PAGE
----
Culture

Elon Musk Makes $43B Cash Offer to Buy Twitter

"Twitter has extraordinary potential," Musk says in an SEC filing. "I will unlock it."

Elon Musk speaks at the Tesla Giga Texas manufacturing "Cyber Rodeo" grand opening party on April 7.
Suzanne Cordeiro/Getty

Elon Musk has offered to purchase Twitter for $43 billion in cash as the world's richest man amped up his standoff with the influential social media network.

Musk, who already owns about 9% of Twitter, said in a securities filing Wednesday that he would pay $54.20 per share of the company, a 54% premium to Twitter's stock price before he started accumulating shares in January. The offer, however, represents an 18% premium to Wednesday's closing price. 

Calling the offer "best and final," Musk said he wanted to transform the company, a process he could accomplish if Twitter was taken private.

"I invested in Twitter as I believe in its potential to be the platform for free speech around the globe, and I believe free speech is a societal imperative for a functioning democracy," he said in the filing, directed to Twitter Chairman Bret Taylor. "However, since making my investment I now realize the company will neither thrive nor serve this societal imperative in its current form."

Musk, who has an estimated fortune of more than $250 billion, shared the news in a terse tweet, saying simply, "I made an offer." He also linked to the Securities and Exchange Commission filing.

The audacious offer is the latest twist in the continuing soap opera between Musk and Twitter. A week and a half ago, Musk was on the verge of joining Twitter's board of directors, an appointment that required him to cap any investment in the company at 14.9% of outstanding shares. By April 9, the day he was supposed to join the board, Musk had turned down the position.

In a press release, Twitter confirmed receiving the offer, which it said it would study. 

The buyout proposal was front and center in a live interview Musk gave to the TED conference in Vancouver earlier today. He told the crowd, which applauded after many of his statements, that he was less interested in making Twitter a profitable investment than in helping it serve free speech.

"This is not a way to sort of make money," Musk said. "My strong intuitive sense is that having a public platform that is maximally trusted and broadly inclusive is extremely important to the future of civilization."

In the SEC filing, Musk called the offer "non-binding" and didn't explain how he would finance the deal. 

Borrowing against his shares in Tesla, an electric car company he runs, and SpaceX, a rocket company he founded, would likely be expensive. Selling part of his Tesla stake would put pressure on the company's stock price. (SpaceX isn't publicly traded.) Tesla shares were down, dropping more than 3% to $989.15.

Musk could also partner with a private equity firm to raise capital for a transaction, but it's unclear whether he has had serious discussions about such a deal.

Asked at the TED conference about funding for the deal, Musk said, "I have sufficient assets to..." before changing subjects.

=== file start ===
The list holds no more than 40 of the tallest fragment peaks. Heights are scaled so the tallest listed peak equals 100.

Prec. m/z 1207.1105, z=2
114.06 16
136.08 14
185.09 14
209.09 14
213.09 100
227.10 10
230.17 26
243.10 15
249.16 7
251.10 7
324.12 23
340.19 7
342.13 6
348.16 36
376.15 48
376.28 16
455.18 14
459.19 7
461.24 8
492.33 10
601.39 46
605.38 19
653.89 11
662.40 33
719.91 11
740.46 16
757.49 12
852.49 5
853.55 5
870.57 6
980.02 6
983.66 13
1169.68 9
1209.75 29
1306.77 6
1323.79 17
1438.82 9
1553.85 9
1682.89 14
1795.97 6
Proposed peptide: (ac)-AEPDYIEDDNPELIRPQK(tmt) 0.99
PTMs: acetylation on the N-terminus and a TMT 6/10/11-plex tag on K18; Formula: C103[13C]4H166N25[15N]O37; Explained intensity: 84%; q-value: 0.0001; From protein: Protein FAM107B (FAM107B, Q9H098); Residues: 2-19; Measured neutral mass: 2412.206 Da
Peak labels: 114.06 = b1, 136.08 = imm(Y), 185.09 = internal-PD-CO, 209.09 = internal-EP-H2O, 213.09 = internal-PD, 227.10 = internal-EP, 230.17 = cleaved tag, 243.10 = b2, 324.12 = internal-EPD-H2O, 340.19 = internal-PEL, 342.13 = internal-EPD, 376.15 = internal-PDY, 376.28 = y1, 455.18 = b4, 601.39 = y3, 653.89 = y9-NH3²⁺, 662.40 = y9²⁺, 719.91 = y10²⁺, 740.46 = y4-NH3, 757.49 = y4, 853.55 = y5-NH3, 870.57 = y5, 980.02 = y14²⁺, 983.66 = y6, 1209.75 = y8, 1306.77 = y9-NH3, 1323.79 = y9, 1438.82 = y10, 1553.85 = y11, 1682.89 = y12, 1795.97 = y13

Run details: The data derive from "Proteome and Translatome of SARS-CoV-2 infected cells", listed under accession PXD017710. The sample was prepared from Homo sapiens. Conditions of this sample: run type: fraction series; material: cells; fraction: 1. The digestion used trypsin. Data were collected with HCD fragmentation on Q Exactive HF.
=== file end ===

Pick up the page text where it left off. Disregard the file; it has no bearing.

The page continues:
Still, investors appeared to dismiss the offer, with Twitter shares down about 2% after his appearance, at $44.95.

Saudi Prince Alwaleed bin Talal, a major Twitter shareholder, tweeted that the offer wasn't close to the company's value.

"I don't believe that the proposed offer by @elonmusk ($54.20) comes close to the intrinsic value of @Twitter given its growth prospects," he tweeted. "Being one of the largest & long-term shareholders of Twitter, @Kingdom_KHC & I reject this offer."

Musk responded with a tweet asking how much the investor owned and how committed his country was to free expression, an apparent reference to murdered Saudi journalist Jamal Khashoggi. 

"Interesting. Just two questions, if I may," Musk tweeted. "How much of Twitter does the Kingdom own, directly & indirectly? What are the Kingdom's views on journalistic freedom of speech?"

Musk has publicly raised questions about Twitter's future, repeatedly polling his 81 million followers about changes that could be made at the company, which lags competitors Facebook, TikTok and Instagram in users and engagement.

After his stake in the company became public, Musk tweeted about Twitter's role in preserving free speech and questioned whether the social network is "dying." On Thursday, Musk tweeted a poll asking his followers whether shareholders or the board should make the decision about taking the company private.

The mercurial entrepreneur has since deleted some of those tweets, including one that asked whether Twitter's headquarters should be turned into a homeless shelter because "no one shows up anyway." He also deleted a tweet that asked if the letter "w" should be removed from Twitter.

Twitter's board reportedly was scheduled to meet at 10 a.m. PT to discuss the offer. The company also has reportedly scheduled an all-hands meeting at 2 p.m. PT.

Musk's offer appeared to include a long-running gag about marijuana, referencing the slang term 420, often used by smokers, in the last three digits of the offer price. In 2018, Musk tweeted that he was considering taking Tesla private at $420 a share. The tweet famously got him in trouble with the SEC.

Though Musk says his offer is final, the drama is unlikely to subside anytime soon. "If the deal doesn't work," Musk said in the filing, "given that I don't have confidence in management nor do I believe I can drive the necessary change in the public market, I would need to reconsider my position as a shareholder."

During his appearance at TED Vancouver, Musk also acknowledged that he has a Plan B but said it was "for another time."